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Thread: Proving that lim(k + a_{n}) = k + lim(a_{n})

  1. #1
    Senior Member chella182's Avatar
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    Proving that lim(k + a_{n}) = k + lim(a_{n})

    Sorry for the naff title, don't really know how else to put it. The question goes...

    Let $\displaystyle a_{n}$ be a sequence tending to $\displaystyle a$ and let $\displaystyle k$ be a real number. Give an $\displaystyle \epsilon-N$ proof that $\displaystyle \lim_{n\rightarrow\infty}(k+a_{n})=k+\lim_{n\right arrow\infty}a_{n}$.

    Looks simple enough, but I can't get a handle on it at all.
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  2. #2
    Senior Member TheAbstractionist's Avatar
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    Quote Originally Posted by chella182 View Post
    Sorry for the naff title, don't really know how else to put it. The question goes...

    Let $\displaystyle a_{n}$ be a sequence tending to $\displaystyle a$ and let $\displaystyle k$ be a real number. Give an $\displaystyle \epsilon-N$ proof that $\displaystyle \lim_{n\rightarrow\infty}(k+a_{n})=k+\lim_{n\right arrow\infty}a_{n}$.

    Looks simple enough, but I can't get a handle on it at all.
    Hi chella182.

    Given $\displaystyle \epsilon>0,\ a_n\to a\ \implies$ there is $\displaystyle N$ such that $\displaystyle |a_n-a|<\epsilon$ for all $\displaystyle n>N.$ The result follows immediately as $\displaystyle \left|(k+a_n)-(k+a)\right| = \left|a_n-a\right|.$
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  3. #3
    MHF Contributor chisigma's Avatar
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    In general if we have two sequence $\displaystyle a_{n}$ and $\displaystyle b_{n}$ with...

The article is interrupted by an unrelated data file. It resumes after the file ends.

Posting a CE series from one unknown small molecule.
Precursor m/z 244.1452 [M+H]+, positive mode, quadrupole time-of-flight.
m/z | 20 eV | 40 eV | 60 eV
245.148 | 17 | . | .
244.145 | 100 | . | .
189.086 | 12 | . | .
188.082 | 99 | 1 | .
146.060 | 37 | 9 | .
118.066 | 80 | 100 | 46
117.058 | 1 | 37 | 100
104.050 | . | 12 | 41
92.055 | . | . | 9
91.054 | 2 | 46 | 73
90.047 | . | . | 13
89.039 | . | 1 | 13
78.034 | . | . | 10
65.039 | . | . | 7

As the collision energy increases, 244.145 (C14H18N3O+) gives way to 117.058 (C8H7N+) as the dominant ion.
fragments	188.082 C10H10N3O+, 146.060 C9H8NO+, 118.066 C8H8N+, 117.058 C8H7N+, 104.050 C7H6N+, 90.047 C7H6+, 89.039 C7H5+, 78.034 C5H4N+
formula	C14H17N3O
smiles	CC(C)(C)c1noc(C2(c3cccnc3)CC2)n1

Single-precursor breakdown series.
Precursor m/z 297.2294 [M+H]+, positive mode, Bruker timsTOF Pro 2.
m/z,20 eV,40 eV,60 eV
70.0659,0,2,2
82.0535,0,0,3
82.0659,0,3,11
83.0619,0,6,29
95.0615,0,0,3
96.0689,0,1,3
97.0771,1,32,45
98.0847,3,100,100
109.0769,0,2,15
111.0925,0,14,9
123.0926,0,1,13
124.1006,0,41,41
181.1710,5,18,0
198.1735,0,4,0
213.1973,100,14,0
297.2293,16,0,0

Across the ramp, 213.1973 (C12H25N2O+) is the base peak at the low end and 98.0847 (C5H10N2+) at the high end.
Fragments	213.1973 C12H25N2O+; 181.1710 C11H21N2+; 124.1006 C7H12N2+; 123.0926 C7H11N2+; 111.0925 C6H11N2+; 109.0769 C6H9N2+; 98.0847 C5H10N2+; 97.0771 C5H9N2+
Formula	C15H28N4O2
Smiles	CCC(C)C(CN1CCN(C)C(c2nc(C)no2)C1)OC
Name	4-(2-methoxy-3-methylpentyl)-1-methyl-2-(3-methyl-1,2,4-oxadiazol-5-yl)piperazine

$\displaystyle \lim_{n \rightarrow \infty} a_{n}=a$ ,$\displaystyle \lim_{n \rightarrow \infty} b_{n}=b$

    ... and $\displaystyle f(x,y)$ is a continuos function $\displaystyle \forall [x,y] \in \mathbb{R}^{2}$ is...

    $\displaystyle \lim_{n \rightarrow \infty} f(a_{n},b_{n}) = \lim_{n \rightarrow \infty} f(a_{n}, b) = \lim_{n \rightarrow \infty} f(a,b_{n}) = f(a,b)$

    In your case is $\displaystyle f(x, y) = x + y$ ...

    Kind regards

    $\displaystyle \chi$ $\displaystyle \sigma$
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  4. #4
    Senior Member chella182's Avatar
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    Quote Originally Posted by TheAbstractionist View Post
    Hi chella182.

    Given $\displaystyle \epsilon>0,\ a_n\to a\ \implies$ there is $\displaystyle N$ such that $\displaystyle |a_n-a|<\epsilon$ for all $\displaystyle n>N.$ The result follows immediately as $\displaystyle \left|(k+a_n)-(k+a)\right| = \left|a_n-a\right|.$
    Is that it? That the solution? :S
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  5. #5
    Senior Member TheAbstractionist's Avatar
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    Quote Originally Posted by chella182 View Post
    Is that it? That the solution? :S
    Hi chella182.

    Yes. Let $\displaystyle b_n=k+a_n$ and $\displaystyle b=k+a.$ Then you want that $\displaystyle \forall\,\epsilon>0,$ you can find some $\displaystyle N$ such that $\displaystyle n>N\ \implies\ \left|b_n-b\right|<\epsilon,$ right? That was what I proved.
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